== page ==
Colton was quiet. I couldn’t even tell how drunk he was.

“The other soldiers think you three are pretty great,” Cass said, laughing. “Dressed up like little soldiers in armor, throwing about your powers. Getting hit with shit job after shit job.”

“That wasn’t really a subject change.”

“It wasn’t not a subject change,” Cass returned. “Point is, they like you.”

It was nice to have that at least, even if I was beginning to think that I shouldn’t be liked for much of anything.

“Also they want to know how many kills you three got. For the sake of the betting pool.”

“There’s a betting pool?” Hands asked, incredulously, turning her glare on the soldiers around the bar.

“There’s always a betting pool,” Cass said.

“No fucking clue,” I said. “I blew most of them apart with grenades.”

“Six,” Colton said. “Maybe seven.”

Hands wilted at trying to think back to that point. “Three, I think. I… I never really realized how fragile skulls are.”

“Gale’s in the lead, huh?” Cass muttered. “Didn’t really see that coming, got to admit.”

“Gale’s got a way with ignoring what makes sense,” Colton drawled. “And seizing every advantage, no matter how incremental.”

I glared at him. “I saved your life, didn’t I?”

“You did,” Colton replied, sour. “I guess I’ll have to listen to that as a justification now? First it was for Mobile, now it’s for Patrickson, now it’s to save our lives, now it’s…”

I sneered. “We’re still here, aren’t we? Do you really think any of that shit matters? We’re still here, we’re still here.”

“We’re still here,” Hands muttered. “I wish I was anywhere else, but I’m still here.”

“Getting more than a little bit beat up by this point,” Cass said. “I gotcha. Bartender, another shot.”

Another round of three on the table. Hands turned her nose up at once and went down to playing on her tablet instead. Probably checking to see what connections were up, and who in the area was moving.

Cass downed the shot instead, eyeing Colton, and then me. “Sounds like you got shit to work out,” she said, playfully. “You going to get this over with here, or are we going to beat it out of you during training?”

“Training?” I groused. “We’ve already been in like sixteen firefights. What the fuck do we need training for?”

“You’ve been on defence,” Cass said, flat. “You’ve been dealing with people who didn’t know you were coming, who were startled, caught off guard. When we move on Montgomery, they’re going to know you’re coming. They’re going to have their defences set up. They’re going to have every nasty trick in the books, shit that we don’t even use on humans. I’m talking autonomous drones, scythe tanks. Shit you can’t just pluck your way around. So we’re going to be working on that, beating it into your heads as quick as we can.”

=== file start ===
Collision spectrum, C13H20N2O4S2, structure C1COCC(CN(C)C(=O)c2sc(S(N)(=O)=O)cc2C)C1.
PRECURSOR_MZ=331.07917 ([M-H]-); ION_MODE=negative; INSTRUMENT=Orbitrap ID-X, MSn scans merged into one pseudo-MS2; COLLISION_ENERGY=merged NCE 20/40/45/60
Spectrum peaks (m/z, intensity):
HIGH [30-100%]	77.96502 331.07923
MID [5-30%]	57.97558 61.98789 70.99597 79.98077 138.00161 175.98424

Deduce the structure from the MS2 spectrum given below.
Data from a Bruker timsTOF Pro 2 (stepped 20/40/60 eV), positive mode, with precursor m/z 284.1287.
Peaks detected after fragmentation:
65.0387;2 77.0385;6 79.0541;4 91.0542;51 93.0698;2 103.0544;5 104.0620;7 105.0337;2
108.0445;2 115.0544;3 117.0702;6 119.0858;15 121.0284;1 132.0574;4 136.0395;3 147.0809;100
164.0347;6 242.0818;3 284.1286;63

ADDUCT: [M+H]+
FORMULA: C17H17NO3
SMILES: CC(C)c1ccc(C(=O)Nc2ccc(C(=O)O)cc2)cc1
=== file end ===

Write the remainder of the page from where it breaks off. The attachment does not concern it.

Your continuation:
“I liked you better when you were hot, not terrifyingly military.” Colton complained.

“She’s still pretty fine,” I said. Then paused, clicking my teeth together. Huh. I’d said that outloud.

I didn’t even know I was thinking that.

Colton looked amused. “Oh, so our noble leader has a type after all? Bladed, malicious, angry? Enemy?”

“Oh, good, now we’ve got this started again,” Cass said, sighing. “Gale, we’re not exactly on the same side here. Just an alliance of convenience.”

If my face could get any hotter, I think I’d’ve developed fire powers. “Besides,” Hands said, a glint in her eyes. “Weren’t you crushing on Colton?”

Colton blinked, eyeing me for a long moment.

On my right, Cass. On the left, Colton. In the middle, Hands.

My hands fumbled for the third shot and I downed it, coughing. Heavy, trying to get air back into my lungs.

“So not the place for this,” I rasped.

“Amusing, though,” Hands said. “You can deal with combat and killing people, but you have absolutely nothing on dealing with romance.”

Colton downed the other shot, closing his eyes. “You know what, I’m tired of you saying not the place for this,” he said, blearily eyeing the three of us. “Fuck it. You know, maybe this is the right time for this.”

He breathed in, took a stance, and glared at me. “Fucking hell, Gale, what the fuck have you been doing behind our backs?”

Mood shift. Quick.

“There we go,” Cass laughed, whirling away from our table.

“What?” I asked, staring at him. Head full of fuzz, a dreary mist. Like a passing rain somewhere else; freezing cold spectres twinkling down against the mass of the bay.

“Don’t do this,” Hands sighed, looking up from her tablet.

“You know, what fuck it, we’re doing this,” Colton said. “Get on your fucking feet, Gale, Let’s talk about the shit I’ve wanted to say since before the last mission.”

I glared at him. “Make me get on my feet, Colton. Just try it. I don’t know what the hell’s into you…-”